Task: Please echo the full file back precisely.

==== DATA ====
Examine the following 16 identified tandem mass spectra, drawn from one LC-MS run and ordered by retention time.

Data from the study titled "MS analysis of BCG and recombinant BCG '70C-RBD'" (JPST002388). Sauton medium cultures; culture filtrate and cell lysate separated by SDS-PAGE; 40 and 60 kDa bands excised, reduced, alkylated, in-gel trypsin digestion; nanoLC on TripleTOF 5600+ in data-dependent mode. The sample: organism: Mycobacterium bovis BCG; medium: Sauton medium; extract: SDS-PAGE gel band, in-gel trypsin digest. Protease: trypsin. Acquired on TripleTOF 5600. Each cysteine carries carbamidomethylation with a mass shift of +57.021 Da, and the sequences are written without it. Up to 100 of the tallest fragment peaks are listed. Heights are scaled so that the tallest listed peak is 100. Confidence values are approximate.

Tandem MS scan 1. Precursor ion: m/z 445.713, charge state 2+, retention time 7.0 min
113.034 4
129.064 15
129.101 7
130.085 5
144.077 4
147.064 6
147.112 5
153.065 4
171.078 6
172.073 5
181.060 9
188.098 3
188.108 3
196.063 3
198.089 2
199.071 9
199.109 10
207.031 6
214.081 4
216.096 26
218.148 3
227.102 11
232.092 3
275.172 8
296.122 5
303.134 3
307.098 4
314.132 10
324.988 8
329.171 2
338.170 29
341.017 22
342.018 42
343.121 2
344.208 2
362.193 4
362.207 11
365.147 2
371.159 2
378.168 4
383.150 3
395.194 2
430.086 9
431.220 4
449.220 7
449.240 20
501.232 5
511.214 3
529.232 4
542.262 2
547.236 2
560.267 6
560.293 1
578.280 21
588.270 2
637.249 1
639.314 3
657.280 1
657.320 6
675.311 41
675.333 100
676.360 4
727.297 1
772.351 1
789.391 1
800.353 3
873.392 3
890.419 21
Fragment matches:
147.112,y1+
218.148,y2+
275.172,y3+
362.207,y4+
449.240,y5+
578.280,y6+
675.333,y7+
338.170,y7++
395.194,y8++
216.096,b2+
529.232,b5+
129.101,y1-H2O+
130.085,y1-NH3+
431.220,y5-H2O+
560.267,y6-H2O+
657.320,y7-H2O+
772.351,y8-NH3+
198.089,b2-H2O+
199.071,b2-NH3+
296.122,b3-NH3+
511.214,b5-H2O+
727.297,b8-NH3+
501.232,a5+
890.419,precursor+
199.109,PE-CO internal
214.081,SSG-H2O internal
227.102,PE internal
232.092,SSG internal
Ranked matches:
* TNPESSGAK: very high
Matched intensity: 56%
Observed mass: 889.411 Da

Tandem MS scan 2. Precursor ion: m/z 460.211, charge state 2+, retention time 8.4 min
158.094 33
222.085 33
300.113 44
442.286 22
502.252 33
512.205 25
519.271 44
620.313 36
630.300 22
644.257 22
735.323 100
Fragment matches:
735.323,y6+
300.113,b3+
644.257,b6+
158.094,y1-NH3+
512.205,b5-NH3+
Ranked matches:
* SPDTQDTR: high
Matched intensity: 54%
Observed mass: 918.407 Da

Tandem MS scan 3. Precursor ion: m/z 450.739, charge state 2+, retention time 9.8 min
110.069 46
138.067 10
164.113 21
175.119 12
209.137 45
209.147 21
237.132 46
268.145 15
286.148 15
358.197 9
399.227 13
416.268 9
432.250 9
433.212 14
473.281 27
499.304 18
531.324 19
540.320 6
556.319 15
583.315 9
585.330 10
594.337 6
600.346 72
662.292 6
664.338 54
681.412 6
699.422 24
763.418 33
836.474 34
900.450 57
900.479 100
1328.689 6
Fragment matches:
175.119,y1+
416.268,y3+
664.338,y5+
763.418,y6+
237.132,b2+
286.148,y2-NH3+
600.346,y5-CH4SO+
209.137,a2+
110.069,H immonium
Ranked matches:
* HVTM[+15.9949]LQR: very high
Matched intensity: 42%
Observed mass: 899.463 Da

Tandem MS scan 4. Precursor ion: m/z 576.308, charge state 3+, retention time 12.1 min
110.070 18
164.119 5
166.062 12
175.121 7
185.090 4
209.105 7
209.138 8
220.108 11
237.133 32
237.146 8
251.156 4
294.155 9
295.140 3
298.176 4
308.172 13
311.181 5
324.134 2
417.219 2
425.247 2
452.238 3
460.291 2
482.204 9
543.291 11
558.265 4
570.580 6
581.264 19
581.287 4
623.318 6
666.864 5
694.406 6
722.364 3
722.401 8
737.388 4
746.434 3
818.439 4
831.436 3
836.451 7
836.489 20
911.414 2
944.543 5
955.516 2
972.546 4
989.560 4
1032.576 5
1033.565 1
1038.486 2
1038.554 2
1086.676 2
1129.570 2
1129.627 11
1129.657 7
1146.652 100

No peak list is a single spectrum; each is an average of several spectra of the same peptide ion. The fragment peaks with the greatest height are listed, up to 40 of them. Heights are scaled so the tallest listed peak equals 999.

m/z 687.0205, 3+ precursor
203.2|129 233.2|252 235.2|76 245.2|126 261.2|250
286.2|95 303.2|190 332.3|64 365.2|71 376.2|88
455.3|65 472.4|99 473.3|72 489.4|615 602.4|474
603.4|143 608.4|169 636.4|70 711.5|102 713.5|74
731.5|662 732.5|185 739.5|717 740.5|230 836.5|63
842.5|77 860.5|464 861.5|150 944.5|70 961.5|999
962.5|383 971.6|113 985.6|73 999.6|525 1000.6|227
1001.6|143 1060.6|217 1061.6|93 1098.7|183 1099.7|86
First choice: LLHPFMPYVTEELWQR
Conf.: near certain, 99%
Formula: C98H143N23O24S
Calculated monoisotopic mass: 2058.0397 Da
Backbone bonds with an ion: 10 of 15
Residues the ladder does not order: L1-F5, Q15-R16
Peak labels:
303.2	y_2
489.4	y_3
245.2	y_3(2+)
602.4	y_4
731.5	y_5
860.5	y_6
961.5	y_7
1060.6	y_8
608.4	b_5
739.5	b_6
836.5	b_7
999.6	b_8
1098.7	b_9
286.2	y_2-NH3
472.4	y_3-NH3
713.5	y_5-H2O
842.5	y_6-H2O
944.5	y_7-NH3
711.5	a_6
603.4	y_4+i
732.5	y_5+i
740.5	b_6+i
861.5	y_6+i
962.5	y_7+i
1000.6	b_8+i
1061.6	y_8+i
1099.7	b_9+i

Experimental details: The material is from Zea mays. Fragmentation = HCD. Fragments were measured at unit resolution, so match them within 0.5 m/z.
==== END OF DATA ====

Examine the following 16 identified tandem mass spectra, drawn from one LC-MS run and ordered by retention time.

Data from the study titled "MS analysis of BCG and recombinant BCG '70C-RBD'" (JPST002388). Sauton medium cultures; culture filtrate and cell lysate separated by SDS-PAGE; 40 and 60 kDa bands excised, reduced, alkylated, in-gel trypsin digestion; nanoLC on TripleTOF 5600+ in data-dependent mode. The sample: organism: Mycobacterium bovis BCG; medium: Sauton medium; extract: SDS-PAGE gel band, in-gel trypsin digest. Protease: trypsin. Acquired on TripleTOF 5600. Each cysteine carries carbamidomethylation with a mass shift of +57.021 Da, and the sequences are written without it. Up to 100 of the tallest fragment peaks are listed. Heights are scaled so that the tallest listed peak is 100. Confidence values are approximate.

Tandem MS scan 1. Precursor ion: m/z 445.713, charge state 2+, retention time 7.0 min
113.034 4
129.064 15
129.101 7
130.085 5
144.077 4
147.064 6
147.112 5
153.065 4
171.078 6
172.073 5
181.060 9
188.098 3
188.108 3
196.063 3
198.089 2
199.071 9
199.109 10
207.031 6
214.081 4
216.096 26
218.148 3
227.102 11
232.092 3
275.172 8
296.122 5
303.134 3
307.098 4
314.132 10
324.988 8
329.171 2
338.170 29
341.017 22
342.018 42
343.121 2
344.208 2
362.193 4
362.207 11
365.147 2
371.159 2
378.168 4
383.150 3
395.194 2
430.086 9
431.220 4
449.220 7
449.240 20
501.232 5
511.214 3
529.232 4
542.262 2
547.236 2
560.267 6
560.293 1
578.280 21
588.270 2
637.249 1
639.314 3
657.280 1
657.320 6
675.311 41
675.333 100
676.360 4
727.297 1
772.351 1
789.391 1
800.353 3
873.392 3
890.419 21
Fragment matches:
147.112,y1+
218.148,y2+
275.172,y3+
362.207,y4+
449.240,y5+
578.280,y6+
675.333,y7+
338.170,y7++
395.194,y8++
216.096,b2+
529.232,b5+
129.101,y1-H2O+
130.085,y1-NH3+
431.220,y5-H2O+
560.267,y6-H2O+
657.320,y7-H2O+
772.351,y8-NH3+
198.089,b2-H2O+
199.071,b2-NH3+
296.122,b3-NH3+
511.214,b5-H2O+
727.297,b8-NH3+
501.232,a5+
890.419,precursor+
199.109,PE-CO internal
214.081,SSG-H2O internal
227.102,PE internal
232.092,SSG internal
Ranked matches:
* TNPESSGAK: very high
Matched intensity: 56%
Observed mass: 889.411 Da

Tandem MS scan 2. Precursor ion: m/z 460.211, charge state 2+, retention time 8.4 min
158.094 33
222.085 33
300.113 44
442.286 22
502.252 33
512.205 25
519.271 44
620.313 36
630.300 22
644.257 22
735.323 100
Fragment matches:
735.323,y6+
300.113,b3+
644.257,b6+
158.094,y1-NH3+
512.205,b5-NH3+
Ranked matches:
* SPDTQDTR: high
Matched intensity: 54%
Observed mass: 918.407 Da

Tandem MS scan 3. Precursor ion: m/z 450.739, charge state 2+, retention time 9.8 min
110.069 46
138.067 10
164.113 21
175.119 12
209.137 45
209.147 21
237.132 46
268.145 15
286.148 15
358.197 9
399.227 13
416.268 9
432.250 9
433.212 14
473.281 27
499.304 18
531.324 19
540.320 6
556.319 15
583.315 9
585.330 10
594.337 6
600.346 72
662.292 6
664.338 54
681.412 6
699.422 24
763.418 33
836.474 34
900.450 57
900.479 100
1328.689 6
Fragment matches:
175.119,y1+
416.268,y3+
664.338,y5+
763.418,y6+
237.132,b2+
286.148,y2-NH3+
600.346,y5-CH4SO+
209.137,a2+
110.069,H immonium
Ranked matches:
* HVTM[+15.9949]LQR: very high
Matched intensity: 42%
Observed mass: 899.463 Da

Tandem MS scan 4. Precursor ion: m/z 576.308, charge state 3+, retention time 12.1 min
110.070 18
164.119 5
166.062 12
175.121 7
185.090 4
209.105 7
209.138 8
220.108 11
237.133 32
237.146 8
251.156 4
294.155 9
295.140 3
298.176 4
308.172 13
311.181 5
324.134 2
417.219 2
425.247 2
452.238 3
460.291 2
482.204 9
543.291 11
558.265 4
570.580 6
581.264 19
581.287 4
623.318 6
666.864 5
694.406 6
722.364 3
722.401 8
737.388 4
746.434 3
818.439 4
831.436 3
836.451 7
836.489 20
911.414 2
944.543 5
955.516 2
972.546 4
989.560 4
1032.576 5
1033.565 1
1038.486 2
1038.554 2
1086.676 2
1129.570 2
1129.627 11
1129.657 7
1146.652 100

No peak list is a single spectrum; each is an average of several spectra of the same peptide ion. The fragment peaks with the greatest height are listed, up to 40 of them. Heights are scaled so the tallest listed peak equals 999.

m/z 687.0205, 3+ precursor
203.2|129 233.2|252 235.2|76 245.2|126 261.2|250
286.2|95 303.2|190 332.3|64 365.2|71 376.2|88
455.3|65 472.4|99 473.3|72 489.4|615 602.4|474
603.4|143 608.4|169 636.4|70 711.5|102 713.5|74
731.5|662 732.5|185 739.5|717 740.5|230 836.5|63
842.5|77 860.5|464 861.5|150 944.5|70 961.5|999
962.5|383 971.6|113 985.6|73 999.6|525 1000.6|227
1001.6|143 1060.6|217 1061.6|93 1098.7|183 1099.7|86
First choice: LLHPFMPYVTEELWQR
Conf.: near certain, 99%
Formula: C98H143N23O24S
Calculated monoisotopic mass: 2058.0397 Da
Backbone bonds with an ion: 10 of 15
Residues the ladder does not order: L1-F5, Q15-R16
Peak labels:
303.2	y_2
489.4	y_3
245.2	y_3(2+)
602.4	y_4
731.5	y_5
860.5	y_6
961.5	y_7
1060.6	y_8
608.4	b_5
739.5	b_6
836.5	b_7
999.6	b_8
1098.7	b_9
286.2	y_2-NH3
472.4	y_3-NH3
713.5	y_5-H2O
842.5	y_6-H2O
944.5	y_7-NH3
711.5	a_6
603.4	y_4+i
732.5	y_5+i
740.5	b_6+i
861.5	y_6+i
962.5	y_7+i
1000.6	b_8+i
1061.6	y_8+i
1099.7	b_9+i

Experimental details: The material is from Zea mays. Fragmentation = HCD. Fragments were measured at unit resolution, so match them within 0.5 m/z.